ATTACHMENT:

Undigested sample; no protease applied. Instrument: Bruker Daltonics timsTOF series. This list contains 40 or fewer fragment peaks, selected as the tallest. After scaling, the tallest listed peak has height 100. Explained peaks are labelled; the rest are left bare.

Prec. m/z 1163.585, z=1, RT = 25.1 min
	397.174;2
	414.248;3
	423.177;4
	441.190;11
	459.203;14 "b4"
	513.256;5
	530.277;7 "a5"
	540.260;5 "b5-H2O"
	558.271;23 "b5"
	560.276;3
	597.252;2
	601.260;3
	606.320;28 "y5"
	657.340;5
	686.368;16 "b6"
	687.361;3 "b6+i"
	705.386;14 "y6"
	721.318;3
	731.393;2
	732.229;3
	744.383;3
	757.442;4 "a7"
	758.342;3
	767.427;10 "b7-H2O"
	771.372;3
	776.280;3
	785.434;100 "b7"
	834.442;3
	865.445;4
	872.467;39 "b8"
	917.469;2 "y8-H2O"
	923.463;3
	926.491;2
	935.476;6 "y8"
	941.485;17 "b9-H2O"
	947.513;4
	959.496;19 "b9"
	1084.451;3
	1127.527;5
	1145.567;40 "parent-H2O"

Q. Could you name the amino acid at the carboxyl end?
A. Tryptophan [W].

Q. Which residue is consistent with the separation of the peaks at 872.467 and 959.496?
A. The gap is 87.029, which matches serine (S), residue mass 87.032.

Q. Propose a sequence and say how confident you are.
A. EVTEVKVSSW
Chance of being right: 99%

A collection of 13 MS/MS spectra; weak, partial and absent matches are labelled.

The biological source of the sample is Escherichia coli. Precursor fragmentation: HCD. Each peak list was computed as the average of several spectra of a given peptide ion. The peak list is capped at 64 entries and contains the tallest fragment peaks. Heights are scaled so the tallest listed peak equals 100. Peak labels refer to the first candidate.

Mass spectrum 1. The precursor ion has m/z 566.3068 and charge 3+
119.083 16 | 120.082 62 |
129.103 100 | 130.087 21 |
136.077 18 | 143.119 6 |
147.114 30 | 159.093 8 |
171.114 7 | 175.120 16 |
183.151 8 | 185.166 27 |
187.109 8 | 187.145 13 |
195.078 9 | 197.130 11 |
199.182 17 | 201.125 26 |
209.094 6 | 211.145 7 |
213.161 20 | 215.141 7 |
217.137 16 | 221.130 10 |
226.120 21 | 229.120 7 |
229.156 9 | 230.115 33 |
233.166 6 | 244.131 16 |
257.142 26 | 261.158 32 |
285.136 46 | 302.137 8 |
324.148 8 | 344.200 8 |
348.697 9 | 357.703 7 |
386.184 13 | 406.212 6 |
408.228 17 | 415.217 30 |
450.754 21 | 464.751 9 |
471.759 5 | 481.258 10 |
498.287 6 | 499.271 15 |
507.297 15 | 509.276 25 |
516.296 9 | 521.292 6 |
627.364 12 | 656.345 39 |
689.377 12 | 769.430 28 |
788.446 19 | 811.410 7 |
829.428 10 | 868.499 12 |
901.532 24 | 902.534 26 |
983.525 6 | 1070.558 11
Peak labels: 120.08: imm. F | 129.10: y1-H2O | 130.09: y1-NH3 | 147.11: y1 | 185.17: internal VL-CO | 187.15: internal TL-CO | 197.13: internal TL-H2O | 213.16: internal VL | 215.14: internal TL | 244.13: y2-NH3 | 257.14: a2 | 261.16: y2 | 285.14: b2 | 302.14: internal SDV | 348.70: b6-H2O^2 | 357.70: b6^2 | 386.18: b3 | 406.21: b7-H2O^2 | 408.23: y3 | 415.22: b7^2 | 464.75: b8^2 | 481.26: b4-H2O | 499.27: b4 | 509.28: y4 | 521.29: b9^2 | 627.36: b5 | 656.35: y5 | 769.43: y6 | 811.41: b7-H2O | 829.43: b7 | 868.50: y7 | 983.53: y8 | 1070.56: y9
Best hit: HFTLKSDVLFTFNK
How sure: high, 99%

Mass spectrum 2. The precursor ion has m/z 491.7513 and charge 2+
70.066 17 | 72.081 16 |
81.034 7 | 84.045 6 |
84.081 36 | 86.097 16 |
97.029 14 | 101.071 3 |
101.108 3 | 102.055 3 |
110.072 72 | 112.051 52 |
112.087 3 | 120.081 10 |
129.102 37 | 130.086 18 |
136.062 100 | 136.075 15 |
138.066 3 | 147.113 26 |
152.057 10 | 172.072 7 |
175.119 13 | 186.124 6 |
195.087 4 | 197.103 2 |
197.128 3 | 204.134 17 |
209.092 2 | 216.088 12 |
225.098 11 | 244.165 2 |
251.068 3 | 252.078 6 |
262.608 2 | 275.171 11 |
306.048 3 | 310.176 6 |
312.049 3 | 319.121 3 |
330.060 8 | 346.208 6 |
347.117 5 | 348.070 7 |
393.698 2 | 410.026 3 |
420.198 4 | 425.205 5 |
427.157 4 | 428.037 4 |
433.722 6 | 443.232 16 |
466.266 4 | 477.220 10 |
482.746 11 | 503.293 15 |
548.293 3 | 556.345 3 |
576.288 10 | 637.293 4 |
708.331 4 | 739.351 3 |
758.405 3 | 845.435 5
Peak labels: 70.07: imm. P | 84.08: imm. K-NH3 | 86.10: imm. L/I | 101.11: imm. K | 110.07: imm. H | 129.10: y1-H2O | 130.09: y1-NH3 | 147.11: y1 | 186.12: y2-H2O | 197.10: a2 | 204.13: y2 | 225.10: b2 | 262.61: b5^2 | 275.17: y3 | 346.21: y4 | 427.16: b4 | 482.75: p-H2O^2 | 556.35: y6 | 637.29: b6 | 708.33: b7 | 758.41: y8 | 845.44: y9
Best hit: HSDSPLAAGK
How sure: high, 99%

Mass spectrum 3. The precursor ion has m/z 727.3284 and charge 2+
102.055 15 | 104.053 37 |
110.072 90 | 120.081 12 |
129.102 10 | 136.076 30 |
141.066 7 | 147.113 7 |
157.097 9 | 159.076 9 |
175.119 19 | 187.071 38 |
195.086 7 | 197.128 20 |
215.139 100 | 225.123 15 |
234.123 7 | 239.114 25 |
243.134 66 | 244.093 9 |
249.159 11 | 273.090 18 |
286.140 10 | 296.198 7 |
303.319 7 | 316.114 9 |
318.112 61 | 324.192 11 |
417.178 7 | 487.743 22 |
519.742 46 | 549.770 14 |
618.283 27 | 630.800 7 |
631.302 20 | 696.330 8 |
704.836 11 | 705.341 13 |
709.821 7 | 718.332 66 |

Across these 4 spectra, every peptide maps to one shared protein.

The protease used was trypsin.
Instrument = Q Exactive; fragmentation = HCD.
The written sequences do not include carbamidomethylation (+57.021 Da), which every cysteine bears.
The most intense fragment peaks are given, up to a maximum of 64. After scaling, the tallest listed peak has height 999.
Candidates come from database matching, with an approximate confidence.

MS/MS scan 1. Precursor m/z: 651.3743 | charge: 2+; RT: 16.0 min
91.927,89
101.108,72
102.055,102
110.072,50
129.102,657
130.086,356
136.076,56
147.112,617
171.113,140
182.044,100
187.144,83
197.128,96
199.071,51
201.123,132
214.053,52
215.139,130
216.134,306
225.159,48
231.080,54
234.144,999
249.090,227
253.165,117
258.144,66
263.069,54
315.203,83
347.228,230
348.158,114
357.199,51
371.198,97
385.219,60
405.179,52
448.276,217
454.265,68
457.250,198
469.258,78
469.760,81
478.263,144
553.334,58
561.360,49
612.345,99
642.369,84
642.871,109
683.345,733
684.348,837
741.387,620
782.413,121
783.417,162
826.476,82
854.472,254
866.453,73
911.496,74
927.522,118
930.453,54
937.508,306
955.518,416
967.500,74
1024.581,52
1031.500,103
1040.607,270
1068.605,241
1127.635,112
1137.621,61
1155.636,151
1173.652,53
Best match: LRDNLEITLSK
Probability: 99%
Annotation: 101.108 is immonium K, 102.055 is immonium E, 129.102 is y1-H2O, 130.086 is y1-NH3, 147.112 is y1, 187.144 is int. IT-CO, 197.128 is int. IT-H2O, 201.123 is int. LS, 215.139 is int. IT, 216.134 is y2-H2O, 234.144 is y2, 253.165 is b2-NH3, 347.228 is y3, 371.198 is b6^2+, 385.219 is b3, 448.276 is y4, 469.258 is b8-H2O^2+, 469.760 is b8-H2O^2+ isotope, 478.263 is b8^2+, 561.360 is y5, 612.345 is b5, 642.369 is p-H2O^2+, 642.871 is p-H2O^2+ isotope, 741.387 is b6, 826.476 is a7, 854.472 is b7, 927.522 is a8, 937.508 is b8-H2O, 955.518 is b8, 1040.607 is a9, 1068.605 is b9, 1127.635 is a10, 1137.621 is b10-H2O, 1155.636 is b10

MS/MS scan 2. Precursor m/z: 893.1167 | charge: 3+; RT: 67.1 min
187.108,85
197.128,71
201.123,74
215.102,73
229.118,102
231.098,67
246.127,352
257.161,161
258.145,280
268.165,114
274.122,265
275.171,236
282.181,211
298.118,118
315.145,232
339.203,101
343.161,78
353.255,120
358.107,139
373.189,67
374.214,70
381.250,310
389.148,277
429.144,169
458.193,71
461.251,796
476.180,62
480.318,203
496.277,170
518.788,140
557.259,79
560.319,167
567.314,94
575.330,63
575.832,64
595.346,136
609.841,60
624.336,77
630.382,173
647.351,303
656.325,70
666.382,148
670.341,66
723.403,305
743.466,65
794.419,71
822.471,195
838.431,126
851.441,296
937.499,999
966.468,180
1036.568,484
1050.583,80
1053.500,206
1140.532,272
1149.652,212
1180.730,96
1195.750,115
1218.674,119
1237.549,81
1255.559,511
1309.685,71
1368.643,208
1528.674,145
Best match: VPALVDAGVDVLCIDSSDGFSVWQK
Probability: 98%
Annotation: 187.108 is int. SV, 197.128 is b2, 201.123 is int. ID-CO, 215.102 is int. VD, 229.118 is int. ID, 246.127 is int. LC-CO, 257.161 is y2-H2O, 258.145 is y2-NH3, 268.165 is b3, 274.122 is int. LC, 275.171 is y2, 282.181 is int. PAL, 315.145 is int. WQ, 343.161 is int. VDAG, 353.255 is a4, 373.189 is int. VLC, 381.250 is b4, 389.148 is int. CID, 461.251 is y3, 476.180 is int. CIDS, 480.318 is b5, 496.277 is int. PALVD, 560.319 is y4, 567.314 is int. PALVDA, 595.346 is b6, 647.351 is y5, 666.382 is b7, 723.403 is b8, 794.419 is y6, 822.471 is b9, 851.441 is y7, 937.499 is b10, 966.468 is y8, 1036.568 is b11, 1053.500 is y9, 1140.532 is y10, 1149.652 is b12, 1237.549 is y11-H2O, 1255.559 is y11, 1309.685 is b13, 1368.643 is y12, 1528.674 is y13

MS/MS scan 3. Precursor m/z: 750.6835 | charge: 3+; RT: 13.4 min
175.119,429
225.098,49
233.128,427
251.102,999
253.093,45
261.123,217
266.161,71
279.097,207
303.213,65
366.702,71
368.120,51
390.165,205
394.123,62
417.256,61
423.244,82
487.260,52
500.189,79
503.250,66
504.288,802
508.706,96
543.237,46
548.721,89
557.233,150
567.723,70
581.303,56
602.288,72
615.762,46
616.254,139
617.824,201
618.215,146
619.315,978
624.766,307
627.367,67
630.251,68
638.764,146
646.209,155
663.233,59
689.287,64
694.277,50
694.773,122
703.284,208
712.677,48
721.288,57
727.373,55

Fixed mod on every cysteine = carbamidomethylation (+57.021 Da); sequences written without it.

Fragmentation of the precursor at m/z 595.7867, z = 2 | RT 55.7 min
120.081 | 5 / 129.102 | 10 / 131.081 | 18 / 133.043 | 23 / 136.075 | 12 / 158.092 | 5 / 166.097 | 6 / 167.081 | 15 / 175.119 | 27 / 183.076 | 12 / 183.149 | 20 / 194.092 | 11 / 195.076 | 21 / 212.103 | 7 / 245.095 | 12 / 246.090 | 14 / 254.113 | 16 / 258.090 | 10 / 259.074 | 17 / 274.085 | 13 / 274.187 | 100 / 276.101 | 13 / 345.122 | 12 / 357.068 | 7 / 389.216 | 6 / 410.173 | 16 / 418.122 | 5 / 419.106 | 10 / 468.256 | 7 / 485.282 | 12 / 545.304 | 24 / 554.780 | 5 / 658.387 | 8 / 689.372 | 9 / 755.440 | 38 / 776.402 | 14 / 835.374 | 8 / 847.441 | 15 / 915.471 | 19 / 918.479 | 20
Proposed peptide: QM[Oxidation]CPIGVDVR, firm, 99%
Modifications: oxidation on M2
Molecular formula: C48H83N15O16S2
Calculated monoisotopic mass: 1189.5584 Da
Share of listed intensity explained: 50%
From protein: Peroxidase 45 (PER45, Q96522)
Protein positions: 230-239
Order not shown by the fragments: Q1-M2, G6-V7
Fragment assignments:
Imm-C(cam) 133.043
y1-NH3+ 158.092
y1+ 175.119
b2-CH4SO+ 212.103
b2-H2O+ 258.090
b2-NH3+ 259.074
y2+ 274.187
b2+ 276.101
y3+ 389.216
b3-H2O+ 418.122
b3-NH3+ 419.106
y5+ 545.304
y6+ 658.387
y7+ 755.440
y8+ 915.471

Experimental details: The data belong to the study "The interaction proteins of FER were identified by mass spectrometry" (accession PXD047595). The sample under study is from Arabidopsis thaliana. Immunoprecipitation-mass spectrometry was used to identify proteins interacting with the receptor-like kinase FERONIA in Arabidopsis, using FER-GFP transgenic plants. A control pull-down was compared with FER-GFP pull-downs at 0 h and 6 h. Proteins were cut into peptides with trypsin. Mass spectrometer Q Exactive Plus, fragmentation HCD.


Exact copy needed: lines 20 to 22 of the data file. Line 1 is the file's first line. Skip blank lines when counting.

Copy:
	721.318;3
	731.393;2
	732.229;3